What to Order:

The couscous. Like everywhere in Morocco, it’s often only available on Fridays.

The One-Dish Wonder


Granada $$

A friendly French ex-pat couple that we ran into on the street recommended we go to Granada specifically for their shrimp tagine.

At first we were disappointed to see only shrimps and sauce in the tagine. It was puny compared to the tagines at Chamali. But one bite was enough to understand why they raved about this place. The shrimp were fresh, the sauce was well-seasoned, and it was more food than we thought thanks to all the bread we used to absorb the sauce.

What to Order:

Shrimp tagine. 50dh. Call ahead as they don’t always have it.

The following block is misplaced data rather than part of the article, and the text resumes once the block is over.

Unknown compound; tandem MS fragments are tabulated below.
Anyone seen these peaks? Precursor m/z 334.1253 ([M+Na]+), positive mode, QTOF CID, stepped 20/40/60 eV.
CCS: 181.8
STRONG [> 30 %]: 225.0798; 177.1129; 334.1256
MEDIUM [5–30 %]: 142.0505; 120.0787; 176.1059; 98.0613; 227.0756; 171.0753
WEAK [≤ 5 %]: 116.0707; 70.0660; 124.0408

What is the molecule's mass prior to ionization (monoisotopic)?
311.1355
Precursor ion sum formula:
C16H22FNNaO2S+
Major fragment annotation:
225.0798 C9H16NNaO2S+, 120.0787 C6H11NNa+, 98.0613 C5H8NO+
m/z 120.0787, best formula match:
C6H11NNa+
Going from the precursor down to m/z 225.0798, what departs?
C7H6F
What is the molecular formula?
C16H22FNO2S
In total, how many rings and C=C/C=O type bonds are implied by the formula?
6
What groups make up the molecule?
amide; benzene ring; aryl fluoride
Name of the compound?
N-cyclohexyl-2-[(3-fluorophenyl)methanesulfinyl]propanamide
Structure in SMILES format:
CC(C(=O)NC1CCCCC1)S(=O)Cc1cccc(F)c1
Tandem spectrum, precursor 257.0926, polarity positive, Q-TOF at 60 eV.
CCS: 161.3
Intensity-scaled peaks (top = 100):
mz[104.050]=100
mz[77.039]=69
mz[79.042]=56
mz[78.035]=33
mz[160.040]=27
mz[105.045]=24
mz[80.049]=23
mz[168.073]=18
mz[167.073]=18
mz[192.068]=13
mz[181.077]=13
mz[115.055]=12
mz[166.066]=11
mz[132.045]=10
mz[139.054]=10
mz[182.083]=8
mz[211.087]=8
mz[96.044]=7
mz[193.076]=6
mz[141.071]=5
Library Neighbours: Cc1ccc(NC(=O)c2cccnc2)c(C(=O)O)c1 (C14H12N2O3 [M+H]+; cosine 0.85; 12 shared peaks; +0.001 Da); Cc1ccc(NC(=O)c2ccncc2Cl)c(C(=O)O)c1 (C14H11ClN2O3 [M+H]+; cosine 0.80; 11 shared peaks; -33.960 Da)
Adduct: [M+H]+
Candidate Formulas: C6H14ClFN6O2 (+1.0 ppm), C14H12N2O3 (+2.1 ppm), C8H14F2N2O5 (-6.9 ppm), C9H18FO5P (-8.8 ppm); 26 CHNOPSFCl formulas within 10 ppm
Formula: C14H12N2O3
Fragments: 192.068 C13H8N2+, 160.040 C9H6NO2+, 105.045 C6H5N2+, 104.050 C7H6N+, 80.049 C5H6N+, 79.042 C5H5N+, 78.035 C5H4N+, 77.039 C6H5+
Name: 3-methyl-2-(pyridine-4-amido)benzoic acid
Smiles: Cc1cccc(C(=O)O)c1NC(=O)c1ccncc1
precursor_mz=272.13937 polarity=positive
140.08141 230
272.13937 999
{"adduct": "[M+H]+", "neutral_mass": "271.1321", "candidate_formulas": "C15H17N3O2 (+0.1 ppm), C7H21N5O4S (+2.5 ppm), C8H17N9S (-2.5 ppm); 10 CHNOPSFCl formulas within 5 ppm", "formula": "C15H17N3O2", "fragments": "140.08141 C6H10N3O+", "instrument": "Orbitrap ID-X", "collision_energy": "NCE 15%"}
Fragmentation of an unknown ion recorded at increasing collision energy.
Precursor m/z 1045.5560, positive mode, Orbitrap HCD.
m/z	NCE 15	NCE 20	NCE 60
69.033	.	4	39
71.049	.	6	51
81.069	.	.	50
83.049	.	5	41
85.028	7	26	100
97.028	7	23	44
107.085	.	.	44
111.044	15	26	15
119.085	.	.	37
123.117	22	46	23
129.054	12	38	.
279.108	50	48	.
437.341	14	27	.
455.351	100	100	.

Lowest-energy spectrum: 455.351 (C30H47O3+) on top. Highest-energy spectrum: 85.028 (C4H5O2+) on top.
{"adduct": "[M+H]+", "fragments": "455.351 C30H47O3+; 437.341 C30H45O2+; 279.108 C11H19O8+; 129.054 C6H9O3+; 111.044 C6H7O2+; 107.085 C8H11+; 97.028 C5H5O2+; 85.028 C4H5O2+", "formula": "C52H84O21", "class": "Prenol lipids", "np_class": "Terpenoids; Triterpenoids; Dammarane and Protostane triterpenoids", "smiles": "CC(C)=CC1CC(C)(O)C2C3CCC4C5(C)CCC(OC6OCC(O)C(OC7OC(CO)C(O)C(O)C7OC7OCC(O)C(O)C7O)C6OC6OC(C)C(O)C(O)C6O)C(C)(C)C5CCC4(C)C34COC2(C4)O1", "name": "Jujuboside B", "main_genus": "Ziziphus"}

Chez Momo seafood in Sidi Kaouki
Chez Momo served the freshest grilled fish we had in Morocco.

Our Favorite Seafood (not Exactly) in Essaouira


Chez Momo $

The grilled sol from Chez Momo was the best I had in Morocco. Maybe I extra enjoyed it because we’d walked five hours along the beach to get to Sidi Kaouki, the beach village where it’s located (see our post on things to do in Essaouira). But the older retirees who packed the place and definitely hadn’t walked there seemed to be enjoying the food just as much.

Chris also enjoyed his flavorful sardines souiri (30dh) and the avocado juices (10dh), which he had three of.

What to Order:

Fish. Duh. Ask Momo what’s fresh. Unlike many fresh fish grillers in Essaouira, he’ll tell you the truth.

Something Fishy

Most Essaouira travel guides recommend buying fish from the market and taking it to a nearby grill to cook for you. While the concept sounds appealing, we’re not big fans. The fishmongers overcharge and lie about what’s fresh—a few friends have gotten sick—and, from our experience, the people that grill the fish don’t do a good job.